Friday, February 27, 2004

Nigeria: Investigating Wahhabi insurection and Saudi funds.

Date: Friday 27 February 2004
Subj: Nigeria: Investigating Wahhabi insurection and Saudi funds.
To: World Evangelical Alliance Religious Liberty News & Analysis
From: WEA RLC Principal Researcher and Writer, Elizabeth Kendal

- what terror is breeding in the northern sharia states?

On 25 January 2004, UN Integrated Regional Information Network (IRIN) reported, "Nigerian security agencies have in the past voiced concerns about the activities of certain Islamic preachers whom they feared were radicalising Muslims in parts of the north. Many were suspected of having links to terrorist groups and foreign organisations.

"In the aftermath of the 11 September 2001 terrorist attacks in New York, several Afghan and Pakistani preachers and other residents were arrested and deported because, according to the authorities, they could not give satisfactory explanations of their mission in Nigeria." (Link 1)

UN IRIN expressed the concern that a recent violent but failed insurrection in the northern state of Yobe by the Wahhabi militant group Al Sunna wal Jamma ("Followers of the Prophet") could be evidence that extremist Islamist ideology and terrorism could become a threat to Nigeria's peace and security.

The recent arrest in Kano of a Sudanese Islamist named Sheikh Muhiddin Abdullahi confirms the fears of analysts who have suspected that the northern sharia states would become an incubator for radical Islamist ideology and a breeding ground for militants.

It is alleged that Sheikh Muhiddin Abdullahi helped channel funds from Saudi Arabia through his Almundata Al-Islam Foundation to Al Sunna wal Jamma. (Link 2)

The Almundata Al-Islam Foundation is a "charity" that builds new mosques in Nigeria - 42 in Kano). It promotes Wahhabi Islam and is funded by wealthy Saudis. It has been reported that Malam Mohammed Yusuf, who is believed to be the ideological leader of the Al Sunna wal Jamma, has fled to Saudi Arabia. Nigeria has asked Interpol to help apprehend him. Meanwhile, officers of the State Security Service have taken Sheikh Muhiddin Abdullahi and his associate Alhaji Sharu, a Kano-based businessman, to Abuja for questioning.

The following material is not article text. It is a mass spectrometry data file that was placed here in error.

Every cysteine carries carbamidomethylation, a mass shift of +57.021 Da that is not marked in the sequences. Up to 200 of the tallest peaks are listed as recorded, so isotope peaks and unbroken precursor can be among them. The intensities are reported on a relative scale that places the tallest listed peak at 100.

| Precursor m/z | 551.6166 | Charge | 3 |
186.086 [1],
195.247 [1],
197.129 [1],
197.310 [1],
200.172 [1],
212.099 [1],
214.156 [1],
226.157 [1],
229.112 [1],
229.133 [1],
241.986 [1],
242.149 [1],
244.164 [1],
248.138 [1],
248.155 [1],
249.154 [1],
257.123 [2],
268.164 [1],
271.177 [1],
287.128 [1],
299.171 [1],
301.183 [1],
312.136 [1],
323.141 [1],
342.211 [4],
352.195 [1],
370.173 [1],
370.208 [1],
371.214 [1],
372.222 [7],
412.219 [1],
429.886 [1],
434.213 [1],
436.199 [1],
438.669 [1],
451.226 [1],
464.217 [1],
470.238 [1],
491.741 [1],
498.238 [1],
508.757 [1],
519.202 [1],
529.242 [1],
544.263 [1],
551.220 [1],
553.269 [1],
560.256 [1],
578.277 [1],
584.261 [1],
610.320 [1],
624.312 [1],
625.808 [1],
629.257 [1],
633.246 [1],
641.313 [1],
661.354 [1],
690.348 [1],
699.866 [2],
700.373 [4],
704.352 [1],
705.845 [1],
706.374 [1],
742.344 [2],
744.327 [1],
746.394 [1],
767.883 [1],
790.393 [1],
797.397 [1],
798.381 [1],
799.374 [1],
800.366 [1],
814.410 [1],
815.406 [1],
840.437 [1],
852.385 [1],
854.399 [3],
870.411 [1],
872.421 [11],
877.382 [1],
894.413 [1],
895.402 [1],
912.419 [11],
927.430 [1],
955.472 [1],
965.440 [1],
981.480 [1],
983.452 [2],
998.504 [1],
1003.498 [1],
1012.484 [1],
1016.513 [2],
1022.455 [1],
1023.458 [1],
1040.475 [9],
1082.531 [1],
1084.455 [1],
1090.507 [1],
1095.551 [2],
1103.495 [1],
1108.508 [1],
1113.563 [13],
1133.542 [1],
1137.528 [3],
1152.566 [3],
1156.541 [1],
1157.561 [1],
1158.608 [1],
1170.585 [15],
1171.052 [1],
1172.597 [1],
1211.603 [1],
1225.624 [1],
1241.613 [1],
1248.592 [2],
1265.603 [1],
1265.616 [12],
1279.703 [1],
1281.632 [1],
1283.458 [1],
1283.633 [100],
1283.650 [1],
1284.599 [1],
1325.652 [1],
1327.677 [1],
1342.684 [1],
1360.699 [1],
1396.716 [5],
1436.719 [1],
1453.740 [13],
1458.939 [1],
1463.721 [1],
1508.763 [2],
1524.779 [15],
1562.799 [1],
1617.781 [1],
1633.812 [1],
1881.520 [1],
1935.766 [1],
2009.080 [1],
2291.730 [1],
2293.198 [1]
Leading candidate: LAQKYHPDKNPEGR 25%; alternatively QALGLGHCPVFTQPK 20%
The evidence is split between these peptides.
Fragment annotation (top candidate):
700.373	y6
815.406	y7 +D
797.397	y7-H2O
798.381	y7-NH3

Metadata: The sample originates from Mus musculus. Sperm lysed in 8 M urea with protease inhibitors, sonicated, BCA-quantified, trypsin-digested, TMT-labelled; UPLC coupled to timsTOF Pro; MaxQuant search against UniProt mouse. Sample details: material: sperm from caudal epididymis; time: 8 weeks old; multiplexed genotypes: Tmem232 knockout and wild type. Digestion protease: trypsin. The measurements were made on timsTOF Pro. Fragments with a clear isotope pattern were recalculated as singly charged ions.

Nigerian authorities are now trying to unravel the extensive network of cells through which Islamist militants are being recruited from all across Nigeria and beyond. They are also trying to put together the details of how this group got its weapons and training. The Al Sunna wal Jamma militants in custody in Yobe are mostly well-educated university students and the children of "notable" Nigerians. The police are not releasing their names.

The growing evidence of foreign involvement in Islamist militancy in Nigeria is grounds for concern, especially as UN IRIN points out, "Nigeria was mentioned alongside Jordan, Morocco and Saudi Arabia in a tape purportedly released by Osama bin Laden, the fugitive leader of Al Qaeda, as a country where Muslims need to be liberated."

[Quote from bin Laden's audio-message aired by al-Jazeera on 11 February 2003, "The most qualified regions for liberation are Jordan, Morocco, Nigeria, Pakistan, the land of the two holy mosques [Saudi Arabia], and Yemen."]

UN IRIN reports (25 Jan), "Political analysts and security officials fear the emergence of the Al Sunna Wal Jamma (Followers of the Prophet) group may be an indication that extremist Islamic groups have found enough foothold in Nigeria to make Africa's most populous country a theatre for worse sectarian violence than it has seen in recent years and acts of terrorism.

"'What I find striking is that the group had operated in Nigeria for some time, had a cell network of members that included highly educated people and could use weapons,' said Ike Onyekwere, a political analyst. 'Though they appear to have been put to flight, there is a chance they might still regroup and emerge in another, perhaps more deadly form.'"


In the last days of December 2003, some 200 Muslims of a fanatical strict Islamic sect known as Al Sunna Wal Jamma or "Followers of the Prophet", and led by a man calling himself "Mullah Omar", invaded Kanamma and Geidam local government areas of Yobe state. They ransacked the local government headquarters and the police station, killing one local policeman and stealing ammunition. They distributed leaflets complaining that the Yobe state governor, Abba Ibrahim, was corrupt and not complying with Sharia (Islamic law). They then took over a local primary school, renamed it "Afghanistan", hoisted their own Afghan flag and sent local residents into forced exile.

Soldiers had to be deployed to contain and eventually quell the insurrection. In the end, the fighting left three policemen and at least a dozen rebels dead. More than 200 Al Sunna Wal Jamma militants have been taken into custody.

This group had also targeted Damaturu, Yunusari, Toshiya, Dapchi, Babbangida, Bursari and other villages, leaving at least 10,000 people displaced by the insecurity. According to Compass Direct (6 January) the militants designated their base an "Islamic state" and stated that their aim was to establish an Islamic state in Nigeria. They also vowed to kill all non-Muslims and declared a holy Islamic war on Christians and the national government.

UN IRIN reported on 5 January 2004, "The Al Sunna Wal Jamma group has been active in Borno and Yobe states over the past two years, preaching strict adherence to Islamic Shari'ah law and expressing admiration for the Taliban movement in Afghanistan. However, this is the first time they have been known to take up arms."

- Elizabeth Kendal


1) Muslim fundamentalist uprising raises fears of terrorism
UN Integrated Regional Information Network (IRIN)
25 January 2004

2) Sudanese Arrested, Accused of Funding December Islamic Uprising
UN IRIN 20 February 2004
Kano Police Arrest Mastermind of Bloody Revolt
Vanguard, Lagos, 21 February 2004